If you're shooting the solar eclipse here's a hint: don't fry your camera's sensor. Use a proper solar filter that offers at least 16 stops of light filtration, along with UV and IR filtering. More important? Don't look at it unless you've got solar filters. Sensors can be replaced, your retinas can't.
Photographer Rick Wenner recently captured an odd event called the Race of the Gentlemen with a rather odd camera: The Phase One XF IQ3 Achromatic, the world's only 101MP black-and-white digital back.
Buying used is a good way to save some dough, and with the right precautions you can protect yourself from falling victim to a scam.
This two-part video series takes a deep dive into the world of dynamic symmetry and geometric composition, using iconic photographer Henri Cartier-Bresson's brilliant photographs as a guide.
Award-winning photographer Jeremy Cowart tells the moving story behind this drone photograph, captured in the aftermath of the devastating wildfire in Gatlinburg, TN in 2016.
Happy 2017 World Photo Day! We asked everyone on staff at DPReview to share one photo that they took within the last year that makes them jazzed on photography. Here's what we chose.
French President Emmanuel Macron has lodged a legal complaint against a paparazzo who snuck onto the president's private vacation property to take pictures.
Ever wonder what the difference is between compressed, uncompressed and lossless compressed Raw files? Photography Life's Nasim Mansurov breaks it down for you in this informative article.
The oldest known portrait of a US president was just discovered after over a century in storage. It's going up for auction in October, where it's expected to fetch between $150,000 and $250,000.
If you're using the popular Sigma 24-70mm F2.8 Art lens with Sigma's MC-11 converter, listen up: you'll want to update your lens and converter firmware ASAP.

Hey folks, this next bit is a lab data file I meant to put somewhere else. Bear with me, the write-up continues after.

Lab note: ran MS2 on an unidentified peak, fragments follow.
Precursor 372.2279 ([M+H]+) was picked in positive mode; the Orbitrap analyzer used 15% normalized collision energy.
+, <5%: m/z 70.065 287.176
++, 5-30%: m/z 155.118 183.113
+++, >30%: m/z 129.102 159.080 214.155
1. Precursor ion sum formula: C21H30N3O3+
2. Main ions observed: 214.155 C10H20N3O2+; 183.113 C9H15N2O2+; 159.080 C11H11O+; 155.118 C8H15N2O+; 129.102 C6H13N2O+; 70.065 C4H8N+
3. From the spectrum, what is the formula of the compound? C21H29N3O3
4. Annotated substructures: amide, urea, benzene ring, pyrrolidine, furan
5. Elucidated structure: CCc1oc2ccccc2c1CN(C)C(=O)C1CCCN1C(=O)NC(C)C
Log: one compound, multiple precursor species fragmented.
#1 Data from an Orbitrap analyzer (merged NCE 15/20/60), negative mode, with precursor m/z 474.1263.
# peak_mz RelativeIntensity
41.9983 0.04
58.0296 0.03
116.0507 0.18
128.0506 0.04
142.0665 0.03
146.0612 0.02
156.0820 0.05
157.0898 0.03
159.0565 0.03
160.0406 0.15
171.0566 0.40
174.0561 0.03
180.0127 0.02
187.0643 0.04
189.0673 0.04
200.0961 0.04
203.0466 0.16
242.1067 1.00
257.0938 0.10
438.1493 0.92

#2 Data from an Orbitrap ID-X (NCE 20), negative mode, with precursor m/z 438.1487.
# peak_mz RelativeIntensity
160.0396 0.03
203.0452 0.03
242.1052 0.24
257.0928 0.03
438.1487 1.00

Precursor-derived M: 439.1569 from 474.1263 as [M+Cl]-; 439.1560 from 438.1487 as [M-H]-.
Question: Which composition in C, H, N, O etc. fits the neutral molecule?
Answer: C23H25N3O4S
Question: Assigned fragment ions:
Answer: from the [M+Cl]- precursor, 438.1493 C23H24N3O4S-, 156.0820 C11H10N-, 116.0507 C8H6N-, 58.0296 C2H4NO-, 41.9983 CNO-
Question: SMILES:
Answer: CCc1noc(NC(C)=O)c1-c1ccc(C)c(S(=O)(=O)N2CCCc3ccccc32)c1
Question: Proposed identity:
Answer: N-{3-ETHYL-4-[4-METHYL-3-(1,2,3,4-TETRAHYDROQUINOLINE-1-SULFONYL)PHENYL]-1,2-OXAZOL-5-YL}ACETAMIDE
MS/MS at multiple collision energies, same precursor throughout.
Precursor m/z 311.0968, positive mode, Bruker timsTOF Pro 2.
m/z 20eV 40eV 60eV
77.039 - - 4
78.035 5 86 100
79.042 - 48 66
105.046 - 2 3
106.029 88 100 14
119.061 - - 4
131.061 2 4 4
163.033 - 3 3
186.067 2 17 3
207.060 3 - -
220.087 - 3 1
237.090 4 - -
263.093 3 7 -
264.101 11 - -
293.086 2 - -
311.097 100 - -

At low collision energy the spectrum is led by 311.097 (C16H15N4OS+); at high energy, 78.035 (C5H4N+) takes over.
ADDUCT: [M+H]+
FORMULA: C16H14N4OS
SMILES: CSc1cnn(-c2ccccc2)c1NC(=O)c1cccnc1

If you've heard it once, you've probably heard it a thousand times: never check in your camera gear when flying. This shattered $11,000 lens is what can happen when you do.
Lensrentals just did its first Cine lens comparison, pitting five top-notch 35mm primes against each other: the Zeiss CP.2 35mm T2.1, Canon CN-E 35mm T1.5, Sigma 35mm T1.5 FF, Rokinon Xeen 35mm T1.5 and Schneider Xenon 35mm T2.1.
A team of Google researchers have found that slightly warping watermarks when embedding them into images can help prevent automatic removal.
You don't have to empty your savings account to take your photography to the next level. These cheap buys cost about $50 or less, and come with outsized benefits for your photography.
Joey L, Dani Diamond, Brandon Woelfel and Jessica Kobeissi go head-to-head in an episode of "4 photographers shoot the same model."
The latest flagship phone from Asus combines a 12MP 1/2.55" Sony IMX362 main sensor with a smaller Sony IMX351 chip for 2x zoom and a background-blurring portrait mode.
The company behind popular photo editor Picktorial 3 just released the X-Pack: a preset package that allows you to add Fuji's in-camera film simulation profiles to your RAF files in post.
Photoshop. GoPro. Every once in a while a product emerges that defines a category. And sometimes, it vanishes just as quickly as it arrived on the scene. This week's Throwback Thursday remembers the Flip, the pocket camcorder everyone had – until they didn't.
The Nokia 8's dual-cam combines the image data from a 13MP RGB sensor and a 13 monochrome chip for better detail, improved dynamic range and lower noise levels.
The company behind retail giant B&H Photo has agreed to pay out $3.2 million in monetary relief and back wages to settle a discrimination and harassment case from 2016.
After a popular Facebook teaser and some studio portrait samples, Godox has finally officially released the Godox A1 smartphone flash and flash trigger. Cheap, versatile and innovative, color us intrigued.
Canon’s EOS 5D Mk IV has won the European Imaging and Sound Association’s Professional DSLR of the Year award, making this the third year in a row that the brand has beaten Nikon to the top spot in the professional camera category.